The Environmental Audit Committee published its Nineteenth Report of Session 2017–19, UK export finance (HC 1804) on 10 June 2019. The Government’s response was received on 15 August 2019 and is appended to this report.
In relation to the Environmental Audit Committee’s Nineteenth Report of Session 2017–19 on UK Export Finance, the Committee published thirteen recommendations. Recommendations made by the Committee are indicated in bold italicised text. Government’s response is in plain text.
In line with recommendations by the IPCC and the CCC, and in keeping with the UK’s commitments under the Paris Agreement, the UK Government should set out how UKEF will work towards net-zero emissions by 2050. Making this commitment would show climate leadership and a willingness to align the UK’s domestic and international approaches to job creation and climate change. (Paragraph 79)
In ratifying the Paris Agreement, the UK Government has signalled its continued commitment to climate action. Keeping to its commitments in the Paris Agreement, Government has legislated to ensure that the UK’s carbon account reaches net zero emissions by 2050, responding to the central recommendation of the Committee on Climate Change’s report on the UK’s long-term emissions targets. Government has stated that it will need to determine the precise direction of future energy and climate policy in reaching this ambitious climate target. The outcome of this process may have implications for UKEF.
With its international focus, through its adoption of the recommendations of the Taskforce on Climate-related Financial Disclosures (TCFD), UKEF is laying the framework for it to assess how it can best respond to climate-related risks and opportunities, and will develop its climate strategy as it does so. UKEF is working with other government departments to ensure that UKEF appropriately takes into account the UK’s international climate commitments, including the Paris Agreement, in its activities. However, the emissions released by UKEF supported projects overseas will be subject to the limitations imposed by the Nationally Determined Contributions agreed by host governments as part of their Paris Agreement commitments rather than any commitments made by the UK. The emissions from these projects are owned and managed by other countries and not the UK or UKEF.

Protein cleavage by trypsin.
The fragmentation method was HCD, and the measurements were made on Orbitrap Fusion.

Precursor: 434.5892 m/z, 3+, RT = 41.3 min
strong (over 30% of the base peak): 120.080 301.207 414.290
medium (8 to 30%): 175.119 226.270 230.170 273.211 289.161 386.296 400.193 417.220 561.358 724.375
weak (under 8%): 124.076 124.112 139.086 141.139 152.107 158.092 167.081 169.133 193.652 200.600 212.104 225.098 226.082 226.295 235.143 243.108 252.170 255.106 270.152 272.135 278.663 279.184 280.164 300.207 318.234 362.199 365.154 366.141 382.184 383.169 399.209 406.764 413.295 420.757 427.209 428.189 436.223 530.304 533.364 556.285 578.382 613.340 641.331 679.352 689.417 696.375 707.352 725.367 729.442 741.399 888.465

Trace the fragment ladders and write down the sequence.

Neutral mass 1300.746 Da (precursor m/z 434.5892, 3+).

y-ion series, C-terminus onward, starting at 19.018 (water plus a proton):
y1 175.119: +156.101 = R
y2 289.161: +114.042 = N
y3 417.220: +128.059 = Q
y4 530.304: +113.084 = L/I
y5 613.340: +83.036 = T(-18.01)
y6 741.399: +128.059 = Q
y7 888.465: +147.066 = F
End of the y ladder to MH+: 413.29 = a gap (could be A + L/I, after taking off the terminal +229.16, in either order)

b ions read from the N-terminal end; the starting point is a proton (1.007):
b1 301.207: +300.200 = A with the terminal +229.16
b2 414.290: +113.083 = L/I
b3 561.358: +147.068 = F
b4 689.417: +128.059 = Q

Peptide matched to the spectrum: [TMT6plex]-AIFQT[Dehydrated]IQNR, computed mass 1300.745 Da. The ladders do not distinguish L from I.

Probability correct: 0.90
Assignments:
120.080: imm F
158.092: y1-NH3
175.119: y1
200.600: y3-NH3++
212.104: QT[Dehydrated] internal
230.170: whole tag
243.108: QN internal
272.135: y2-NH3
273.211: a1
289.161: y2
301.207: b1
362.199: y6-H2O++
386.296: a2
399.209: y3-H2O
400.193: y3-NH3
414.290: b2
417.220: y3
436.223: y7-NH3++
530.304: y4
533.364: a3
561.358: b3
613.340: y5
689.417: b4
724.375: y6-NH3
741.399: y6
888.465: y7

The availability of UKEF support for renewable energy projects is not limited by its support for other types of energy projects, UKEF is taking steps to develop the breadth of its support for climate mitigation (renewable energy and decarbonisation) and climate adaptation. In the area of climate mitigation, UKEF has assessed that future demand for its support is most likely to gravitate around the ‘bookends’ of this activity (for example, large scale offshore wind at one end and off-grid solar at the other) given the significant private market finance capability and capacity available for established and lower capital forms of renewable energy.
As a result, UKEF will focus its efforts in promoting its support for these technologies in jurisdictions where private finance is more limited so that it can underpin and support the UK supply chains active in these climate related sectors. UKEF identified support for renewable energy as a priority sector when developing its 2017–20 Business Plan. UKEF took the strategic decision to hire renewable energy specialists in 2016 who are now leading its business development activities in this area.
UKEF’s work in climate adaptation is nascent but is beginning with the potential that lies within the UK Flood and Coastal Risk Management (FCRM) supply chain to meet the needs arising from countries dealing with the impacts of increasingly prevalent climate events.
The UK should leverage its position among other OECD Export Credit Agencies to encourage them to follow UKEF’s example in aligning its work with net zero emissions by 2050, revisiting their energy support strategy in light of the IPCC’s report, and introducing a strategy to end support to new fossil fuel energy projects by 2021. UKEF should seek multilateral agreement amongst OECD ECAs to join UKEF in making finance flows consistent with a pathway consistent with the Paris Agreement and net zero emissions by 2050. (Paragraph 80)